November 27, 2017
“All that we are is the result of what we have thought. The mind is everything. What we think we become.” ~Buddha
I used to teach Adult Upgrading. My students were people who had never completed grade school and/or high school. For a variety of reasons, they were now ready to try it again.
New students would say, “I wasn’t ever any good at school.” “I can’t do math.” “I hate fractions.”
It’s my belief that our self-talk is programming ourselves for our statements to be true.
Those students thought they’d been stating the facts, not revealing programmed beliefs.
My work was less about teaching math than it was about coaching them toward a change in their beliefs about themselves.
“I never again want to hear you say you’re not good at math,” I’d say. I’d ask them to switch to “I’m learning math” or “I’m getting better at math” or “I’m working on fractions.”
I’d help them start to notice their own negative self-talk and then transform it into positive statements. “Sure it sounds weird. So humor me,” I’d have to say. “Yes, I know it doesn’t feel like it’s true. Not yet, anyway.” They’d roll their eyes at me.
I’ve read that schools teach fractions before many of our brains are developmentally ready to cope at that conceptual level. I believe this, because I’ve met so many people whose problems in school began around the time fractions were introduced.
Children’s developing self-images are vulnerable. Once children begin to feel stupid about a school subject, the negative self-talk begins. It soon defeats their egos along with their will to learn.
My adult students did humor me, probably because I was such a nag about wanting to hear only positive self-talk. My use of pizza-portions and other grocery items as examples of fractions helped them realize they already knew about fractions and used them frequently in everyday life.
Gradually they’d begin to feel better about math. Many would even begin to enjoy it. Grade school math felt easier. Positive self-talk became natural. Other subjects became less overwhelming, too.
We all keep saying self-defeating and/or negative things to ourselves, don’t we! At the same time, we keep wishing it could all change. Well, it can change!
Affirmations. I’m sure you’ve heard about them. An affirmation is, simply, positive self-talk. It’s a statement about ourselves or our situation, phrased in the present tense as if the statement is already true.
Affirmations work to help us change. I’d like to share with you one method to start creating very personal affirmations.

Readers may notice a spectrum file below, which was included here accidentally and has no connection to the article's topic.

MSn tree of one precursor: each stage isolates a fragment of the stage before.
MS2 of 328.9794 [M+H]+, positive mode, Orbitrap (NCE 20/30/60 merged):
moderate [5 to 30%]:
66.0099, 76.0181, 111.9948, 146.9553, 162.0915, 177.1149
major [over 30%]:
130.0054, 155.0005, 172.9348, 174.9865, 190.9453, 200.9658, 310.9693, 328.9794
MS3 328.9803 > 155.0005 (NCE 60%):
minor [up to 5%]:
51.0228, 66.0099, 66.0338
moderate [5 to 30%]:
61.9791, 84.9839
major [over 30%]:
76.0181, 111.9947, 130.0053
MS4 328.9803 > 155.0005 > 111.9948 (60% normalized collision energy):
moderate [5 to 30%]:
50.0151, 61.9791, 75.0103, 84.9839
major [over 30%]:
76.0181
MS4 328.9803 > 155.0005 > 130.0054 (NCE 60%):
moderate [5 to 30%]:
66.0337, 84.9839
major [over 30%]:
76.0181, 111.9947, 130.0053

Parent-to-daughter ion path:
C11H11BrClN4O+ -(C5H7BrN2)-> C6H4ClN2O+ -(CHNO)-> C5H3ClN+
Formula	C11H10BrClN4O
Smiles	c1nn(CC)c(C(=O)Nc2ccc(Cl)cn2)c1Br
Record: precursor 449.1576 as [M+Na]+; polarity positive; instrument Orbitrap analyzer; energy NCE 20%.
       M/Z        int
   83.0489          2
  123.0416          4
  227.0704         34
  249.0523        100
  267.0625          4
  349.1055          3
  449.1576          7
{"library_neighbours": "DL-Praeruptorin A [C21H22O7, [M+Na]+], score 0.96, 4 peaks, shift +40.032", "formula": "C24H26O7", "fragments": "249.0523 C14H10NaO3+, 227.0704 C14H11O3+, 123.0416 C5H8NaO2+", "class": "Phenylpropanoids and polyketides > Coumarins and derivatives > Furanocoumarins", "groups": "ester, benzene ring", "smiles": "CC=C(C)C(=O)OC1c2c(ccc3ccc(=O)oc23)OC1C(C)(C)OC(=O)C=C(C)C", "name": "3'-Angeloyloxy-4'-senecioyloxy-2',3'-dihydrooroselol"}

Do this in handwriting, not with a computer. Connecting your physical self with your neurons and psyche and intuition is important here. What our bodies do, our subconscious learns from.
Fold a piece of lined paper in half lengthwise, and then unfold it. Down the left side, write a list of those self-limiting statements you’ve been thinking and saying. “I can’t afford a vacation.” Or “It’s hard to lose weight.” Or “I’ll never meet the right guy/woman for me.”
Stick to one theme or personal issue on this first list. Write everything that comes to mind on the topic. Don’t think, just be spontaneous and real. It needs to be a stream-of-consciousness set of statements.
Then spend a few days listening closely to yourself, to what you’re saying, thinking. Ask a friend to listen, too. Add every negative self-talk statement to your list as it comes up.
After you think you’ve written them all, wait. More will come. As you empty out the top layer in your mind, the next layer will be revealed and released.
This next part is not easy, but you can do it!
You are going to write some new statements. You may feel huge resistance as you do it. Maybe you won’t believe a thing you write. Perhaps you’ll feel discouraged. You’ll probably think it’s weird. But humor me, just like my students did.
Down the right side of your paper, across from each left-side statement, write a new one that transforms that negative statement into a positive.
The new statements must be in the present tense. Write “I am…” rather than “I will be…” or “I’m going to be…” Avoid using the word “try” because “I’m trying” is a self-perpetuating statement.
To get around your disbelief about writing something that feels untrue and seems impossible, you can write things like “I’m learning to….” and “I’m getting better at….” It’s still present tense, still a positive affirmation. Something like “I’m getting better at saving money” might feel better than “I’m good at saving money.”
Fold the paper in half again. Never again read the left side. Ignore it forever.
Post the folded paper, positive-statements on top, somewhere you’ll see it often. Above the toilet paper roll. Over the kitchen sink. Read your affirmations from time to time, but there’s no need to dwell on your list. It is simply an occasional reminder that you’re transforming your thinking.
If you catch yourself thinking or saying any of your old (negative) beliefs, stop yourself. Transform it into the positive, right then and there.
Ask your family and friends to help by simply pointing out any negative self-descriptions when you say them. When they do, transform the negative to the positive immediately, and say the new statement aloud to them.
You’re literally changing your mind.
The “magic” will happen, if you do the first three tasks. Truly! I’ve done this ever since I learned how, and I promise you it absolutely works. I have a good and happy life and things generally go my way. I believe it’s because I do this kind of work ongoingly.
Soon you will not only say you’re good at handling money (or whatever your issue is), but you’ll also begin to believe it and—here’s the magic—one day you’ll notice that you are good at it!
The negative statements will gradually disappear from your mind.
If you stick with this, what’s absolutely true is that:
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